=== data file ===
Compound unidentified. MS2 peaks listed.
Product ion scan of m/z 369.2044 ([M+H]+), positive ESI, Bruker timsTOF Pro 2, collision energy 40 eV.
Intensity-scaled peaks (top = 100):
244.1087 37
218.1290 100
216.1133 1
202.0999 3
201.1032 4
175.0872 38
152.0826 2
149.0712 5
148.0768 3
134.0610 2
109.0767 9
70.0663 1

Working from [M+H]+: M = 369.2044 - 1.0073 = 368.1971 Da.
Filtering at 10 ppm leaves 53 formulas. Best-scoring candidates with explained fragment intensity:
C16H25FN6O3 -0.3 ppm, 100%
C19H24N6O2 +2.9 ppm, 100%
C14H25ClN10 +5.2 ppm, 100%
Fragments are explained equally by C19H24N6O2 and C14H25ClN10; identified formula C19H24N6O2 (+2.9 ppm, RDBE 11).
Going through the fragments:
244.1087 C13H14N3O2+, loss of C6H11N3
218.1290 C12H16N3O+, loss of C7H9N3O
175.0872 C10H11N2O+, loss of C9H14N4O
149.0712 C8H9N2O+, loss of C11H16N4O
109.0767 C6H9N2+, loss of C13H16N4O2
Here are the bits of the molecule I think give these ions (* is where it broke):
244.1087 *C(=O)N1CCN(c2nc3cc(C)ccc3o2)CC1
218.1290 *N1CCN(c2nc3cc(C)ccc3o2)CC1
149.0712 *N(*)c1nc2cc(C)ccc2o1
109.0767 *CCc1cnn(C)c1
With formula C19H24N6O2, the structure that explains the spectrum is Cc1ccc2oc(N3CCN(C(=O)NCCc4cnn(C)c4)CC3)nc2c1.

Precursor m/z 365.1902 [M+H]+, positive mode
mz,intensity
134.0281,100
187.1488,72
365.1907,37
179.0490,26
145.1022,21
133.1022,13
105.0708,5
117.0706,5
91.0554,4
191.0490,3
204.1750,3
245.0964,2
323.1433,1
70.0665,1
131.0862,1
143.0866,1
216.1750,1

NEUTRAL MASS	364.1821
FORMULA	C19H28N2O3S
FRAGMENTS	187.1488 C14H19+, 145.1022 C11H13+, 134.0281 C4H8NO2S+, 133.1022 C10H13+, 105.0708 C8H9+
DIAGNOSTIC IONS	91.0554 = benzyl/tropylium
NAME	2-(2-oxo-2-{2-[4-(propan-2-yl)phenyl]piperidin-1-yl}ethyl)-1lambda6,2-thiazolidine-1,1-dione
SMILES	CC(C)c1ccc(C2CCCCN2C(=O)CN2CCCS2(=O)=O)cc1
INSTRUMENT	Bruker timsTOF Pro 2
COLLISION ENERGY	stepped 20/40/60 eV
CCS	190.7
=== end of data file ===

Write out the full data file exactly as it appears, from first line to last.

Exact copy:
Compound unidentified. MS2 peaks listed.
Product ion scan of m/z 369.2044 ([M+H]+), positive ESI, Bruker timsTOF Pro 2, collision energy 40 eV.
Intensity-scaled peaks (top = 100):
244.1087 37
218.1290 100
216.1133 1
202.0999 3
201.1032 4
175.0872 38
152.0826 2
149.0712 5
148.0768 3
134.0610 2
109.0767 9
70.0663 1

Working from [M+H]+: M = 369.2044 - 1.0073 = 368.1971 Da.
Filtering at 10 ppm leaves 53 formulas. Best-scoring candidates with explained fragment intensity:
C16H25FN6O3 -0.3 ppm, 100%
C19H24N6O2 +2.9 ppm, 100%
C14H25ClN10 +5.2 ppm, 100%
Fragments are explained equally by C19H24N6O2 and C14H25ClN10; identified formula C19H24N6O2 (+2.9 ppm, RDBE 11).
Going through the fragments:
244.1087 C13H14N3O2+, loss of C6H11N3
218.1290 C12H16N3O+, loss of C7H9N3O
175.0872 C10H11N2O+, loss of C9H14N4O
149.0712 C8H9N2O+, loss of C11H16N4O
109.0767 C6H9N2+, loss of C13H16N4O2
Here are the bits of the molecule I think give these ions (* is where it broke):
244.1087 *C(=O)N1CCN(c2nc3cc(C)ccc3o2)CC1
218.1290 *N1CCN(c2nc3cc(C)ccc3o2)CC1
149.0712 *N(*)c1nc2cc(C)ccc2o1
109.0767 *CCc1cnn(C)c1
With formula C19H24N6O2, the structure that explains the spectrum is Cc1ccc2oc(N3CCN(C(=O)NCCc4cnn(C)c4)CC3)nc2c1.

Precursor m/z 365.1902 [M+H]+, positive mode
mz,intensity
134.0281,100
187.1488,72
365.1907,37
179.0490,26
145.1022,21
133.1022,13
105.0708,5
117.0706,5
91.0554,4
191.0490,3
204.1750,3
245.0964,2
323.1433,1
70.0665,1
131.0862,1
143.0866,1
216.1750,1

NEUTRAL MASS	364.1821
FORMULA	C19H28N2O3S
FRAGMENTS	187.1488 C14H19+, 145.1022 C11H13+, 134.0281 C4H8NO2S+, 133.1022 C10H13+, 105.0708 C8H9+
DIAGNOSTIC IONS	91.0554 = benzyl/tropylium
NAME	2-(2-oxo-2-{2-[4-(propan-2-yl)phenyl]piperidin-1-yl}ethyl)-1lambda6,2-thiazolidine-1,1-dione
SMILES	CC(C)c1ccc(C2CCCCN2C(=O)CN2CCCS2(=O)=O)cc1
INSTRUMENT	Bruker timsTOF Pro 2
COLLISION ENERGY	stepped 20/40/60 eV
CCS	190.7